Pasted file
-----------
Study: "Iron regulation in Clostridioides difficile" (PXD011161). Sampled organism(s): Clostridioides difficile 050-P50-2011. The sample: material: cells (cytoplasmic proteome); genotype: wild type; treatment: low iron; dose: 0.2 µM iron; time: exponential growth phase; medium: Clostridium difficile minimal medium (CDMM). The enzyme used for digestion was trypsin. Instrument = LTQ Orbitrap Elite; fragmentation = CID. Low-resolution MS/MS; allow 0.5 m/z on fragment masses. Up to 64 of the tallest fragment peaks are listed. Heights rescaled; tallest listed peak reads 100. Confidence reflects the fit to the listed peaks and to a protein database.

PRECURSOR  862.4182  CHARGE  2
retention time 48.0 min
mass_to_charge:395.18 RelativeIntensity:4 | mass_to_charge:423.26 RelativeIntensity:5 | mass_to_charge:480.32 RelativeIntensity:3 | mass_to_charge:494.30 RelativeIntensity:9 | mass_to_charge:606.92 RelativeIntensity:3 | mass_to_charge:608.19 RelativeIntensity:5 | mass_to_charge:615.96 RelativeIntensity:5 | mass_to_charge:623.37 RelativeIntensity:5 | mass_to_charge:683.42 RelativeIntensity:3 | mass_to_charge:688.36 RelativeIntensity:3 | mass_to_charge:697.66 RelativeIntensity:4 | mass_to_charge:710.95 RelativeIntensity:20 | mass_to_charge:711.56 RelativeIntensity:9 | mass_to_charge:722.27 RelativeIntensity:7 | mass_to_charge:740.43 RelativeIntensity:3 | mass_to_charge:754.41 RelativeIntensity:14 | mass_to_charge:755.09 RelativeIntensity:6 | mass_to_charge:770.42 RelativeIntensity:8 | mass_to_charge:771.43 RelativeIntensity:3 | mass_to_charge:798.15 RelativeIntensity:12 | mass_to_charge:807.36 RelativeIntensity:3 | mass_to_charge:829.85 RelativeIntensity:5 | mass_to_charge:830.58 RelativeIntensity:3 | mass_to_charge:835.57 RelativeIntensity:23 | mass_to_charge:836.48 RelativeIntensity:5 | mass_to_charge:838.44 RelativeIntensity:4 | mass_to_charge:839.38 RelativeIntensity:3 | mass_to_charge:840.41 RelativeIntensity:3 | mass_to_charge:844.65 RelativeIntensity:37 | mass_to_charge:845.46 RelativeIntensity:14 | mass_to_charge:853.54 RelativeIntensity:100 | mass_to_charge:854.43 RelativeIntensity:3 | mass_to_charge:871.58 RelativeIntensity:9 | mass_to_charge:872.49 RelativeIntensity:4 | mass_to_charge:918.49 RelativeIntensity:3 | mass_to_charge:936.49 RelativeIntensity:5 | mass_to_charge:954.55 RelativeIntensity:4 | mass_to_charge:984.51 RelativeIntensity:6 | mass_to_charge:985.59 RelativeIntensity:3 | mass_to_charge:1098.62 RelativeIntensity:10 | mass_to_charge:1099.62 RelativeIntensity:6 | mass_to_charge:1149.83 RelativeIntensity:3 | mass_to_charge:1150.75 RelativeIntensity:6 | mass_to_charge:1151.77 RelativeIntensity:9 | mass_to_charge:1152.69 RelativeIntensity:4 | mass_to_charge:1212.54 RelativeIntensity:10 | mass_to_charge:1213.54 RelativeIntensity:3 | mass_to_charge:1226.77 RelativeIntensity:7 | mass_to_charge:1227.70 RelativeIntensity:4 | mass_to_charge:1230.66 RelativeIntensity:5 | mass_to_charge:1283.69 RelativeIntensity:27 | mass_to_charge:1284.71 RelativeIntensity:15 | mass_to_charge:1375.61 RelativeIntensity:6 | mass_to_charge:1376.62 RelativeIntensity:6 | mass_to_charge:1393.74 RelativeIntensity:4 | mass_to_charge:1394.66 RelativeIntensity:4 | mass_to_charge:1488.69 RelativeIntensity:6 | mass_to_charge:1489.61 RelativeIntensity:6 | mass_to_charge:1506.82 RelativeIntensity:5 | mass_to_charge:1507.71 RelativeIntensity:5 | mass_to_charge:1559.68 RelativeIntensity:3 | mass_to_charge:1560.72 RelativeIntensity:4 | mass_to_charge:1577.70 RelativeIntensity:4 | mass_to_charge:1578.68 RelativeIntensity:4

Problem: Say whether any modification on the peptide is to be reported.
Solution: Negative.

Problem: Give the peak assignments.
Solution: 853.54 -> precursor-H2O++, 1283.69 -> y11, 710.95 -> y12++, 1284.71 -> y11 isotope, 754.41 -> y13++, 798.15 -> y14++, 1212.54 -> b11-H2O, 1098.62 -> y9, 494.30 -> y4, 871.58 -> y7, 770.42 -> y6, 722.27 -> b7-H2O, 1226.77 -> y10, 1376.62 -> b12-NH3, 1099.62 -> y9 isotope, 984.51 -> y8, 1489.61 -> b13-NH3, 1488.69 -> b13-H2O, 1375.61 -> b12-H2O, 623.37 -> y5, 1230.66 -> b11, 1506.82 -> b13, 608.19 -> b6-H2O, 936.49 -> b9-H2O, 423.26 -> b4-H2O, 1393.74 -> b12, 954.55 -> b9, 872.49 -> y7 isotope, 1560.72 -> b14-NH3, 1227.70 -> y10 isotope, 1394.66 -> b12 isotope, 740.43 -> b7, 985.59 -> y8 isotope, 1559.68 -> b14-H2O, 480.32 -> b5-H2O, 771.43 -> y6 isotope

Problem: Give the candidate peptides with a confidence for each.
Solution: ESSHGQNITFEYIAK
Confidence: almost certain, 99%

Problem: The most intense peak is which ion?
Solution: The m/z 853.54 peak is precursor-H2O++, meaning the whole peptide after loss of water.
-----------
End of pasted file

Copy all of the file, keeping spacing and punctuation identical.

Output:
Study: "Iron regulation in Clostridioides difficile" (PXD011161). Sampled organism(s): Clostridioides difficile 050-P50-2011. The sample: material: cells (cytoplasmic proteome); genotype: wild type; treatment: low iron; dose: 0.2 µM iron; time: exponential growth phase; medium: Clostridium difficile minimal medium (CDMM). The enzyme used for digestion was trypsin. Instrument = LTQ Orbitrap Elite; fragmentation = CID. Low-resolution MS/MS; allow 0.5 m/z on fragment masses. Up to 64 of the tallest fragment peaks are listed. Heights rescaled; tallest listed peak reads 100. Confidence reflects the fit to the listed peaks and to a protein database.

PRECURSOR  862.4182  CHARGE  2
retention time 48.0 min
mass_to_charge:395.18 RelativeIntensity:4 | mass_to_charge:423.26 RelativeIntensity:5 | mass_to_charge:480.32 RelativeIntensity:3 | mass_to_charge:494.30 RelativeIntensity:9 | mass_to_charge:606.92 RelativeIntensity:3 | mass_to_charge:608.19 RelativeIntensity:5 | mass_to_charge:615.96 RelativeIntensity:5 | mass_to_charge:623.37 RelativeIntensity:5 | mass_to_charge:683.42 RelativeIntensity:3 | mass_to_charge:688.36 RelativeIntensity:3 | mass_to_charge:697.66 RelativeIntensity:4 | mass_to_charge:710.95 RelativeIntensity:20 | mass_to_charge:711.56 RelativeIntensity:9 | mass_to_charge:722.27 RelativeIntensity:7 | mass_to_charge:740.43 RelativeIntensity:3 | mass_to_charge:754.41 RelativeIntensity:14 | mass_to_charge:755.09 RelativeIntensity:6 | mass_to_charge:770.42 RelativeIntensity:8 | mass_to_charge:771.43 RelativeIntensity:3 | mass_to_charge:798.15 RelativeIntensity:12 | mass_to_charge:807.36 RelativeIntensity:3 | mass_to_charge:829.85 RelativeIntensity:5 | mass_to_charge:830.58 RelativeIntensity:3 | mass_to_charge:835.57 RelativeIntensity:23 | mass_to_charge:836.48 RelativeIntensity:5 | mass_to_charge:838.44 RelativeIntensity:4 | mass_to_charge:839.38 RelativeIntensity:3 | mass_to_charge:840.41 RelativeIntensity:3 | mass_to_charge:844.65 RelativeIntensity:37 | mass_to_charge:845.46 RelativeIntensity:14 | mass_to_charge:853.54 RelativeIntensity:100 | mass_to_charge:854.43 RelativeIntensity:3 | mass_to_charge:871.58 RelativeIntensity:9 | mass_to_charge:872.49 RelativeIntensity:4 | mass_to_charge:918.49 RelativeIntensity:3 | mass_to_charge:936.49 RelativeIntensity:5 | mass_to_charge:954.55 RelativeIntensity:4 | mass_to_charge:984.51 RelativeIntensity:6 | mass_to_charge:985.59 RelativeIntensity:3 | mass_to_charge:1098.62 RelativeIntensity:10 | mass_to_charge:1099.62 RelativeIntensity:6 | mass_to_charge:1149.83 RelativeIntensity:3 | mass_to_charge:1150.75 RelativeIntensity:6 | mass_to_charge:1151.77 RelativeIntensity:9 | mass_to_charge:1152.69 RelativeIntensity:4 | mass_to_charge:1212.54 RelativeIntensity:10 | mass_to_charge:1213.54 RelativeIntensity:3 | mass_to_charge:1226.77 RelativeIntensity:7 | mass_to_charge:1227.70 RelativeIntensity:4 | mass_to_charge:1230.66 RelativeIntensity:5 | mass_to_charge:1283.69 RelativeIntensity:27 | mass_to_charge:1284.71 RelativeIntensity:15 | mass_to_charge:1375.61 RelativeIntensity:6 | mass_to_charge:1376.62 RelativeIntensity:6 | mass_to_charge:1393.74 RelativeIntensity:4 | mass_to_charge:1394.66 RelativeIntensity:4 | mass_to_charge:1488.69 RelativeIntensity:6 | mass_to_charge:1489.61 RelativeIntensity:6 | mass_to_charge:1506.82 RelativeIntensity:5 | mass_to_charge:1507.71 RelativeIntensity:5 | mass_to_charge:1559.68 RelativeIntensity:3 | mass_to_charge:1560.72 RelativeIntensity:4 | mass_to_charge:1577.70 RelativeIntensity:4 | mass_to_charge:1578.68 RelativeIntensity:4

Problem: Say whether any modification on the peptide is to be reported.
Solution: Negative.

Problem: Give the peak assignments.
Solution: 853.54 -> precursor-H2O++, 1283.69 -> y11, 710.95 -> y12++, 1284.71 -> y11 isotope, 754.41 -> y13++, 798.15 -> y14++, 1212.54 -> b11-H2O, 1098.62 -> y9, 494.30 -> y4, 871.58 -> y7, 770.42 -> y6, 722.27 -> b7-H2O, 1226.77 -> y10, 1376.62 -> b12-NH3, 1099.62 -> y9 isotope, 984.51 -> y8, 1489.61 -> b13-NH3, 1488.69 -> b13-H2O, 1375.61 -> b12-H2O, 623.37 -> y5, 1230.66 -> b11, 1506.82 -> b13, 608.19 -> b6-H2O, 936.49 -> b9-H2O, 423.26 -> b4-H2O, 1393.74 -> b12, 954.55 -> b9, 872.49 -> y7 isotope, 1560.72 -> b14-NH3, 1227.70 -> y10 isotope, 1394.66 -> b12 isotope, 740.43 -> b7, 985.59 -> y8 isotope, 1559.68 -> b14-H2O, 480.32 -> b5-H2O, 771.43 -> y6 isotope

Problem: Give the candidate peptides with a confidence for each.
Solution: ESSHGQNITFEYIAK
Confidence: almost certain, 99%

Problem: The most intense peak is which ion?
Solution: The m/z 853.54 peak is precursor-H2O++, meaning the whole peptide after loss of water.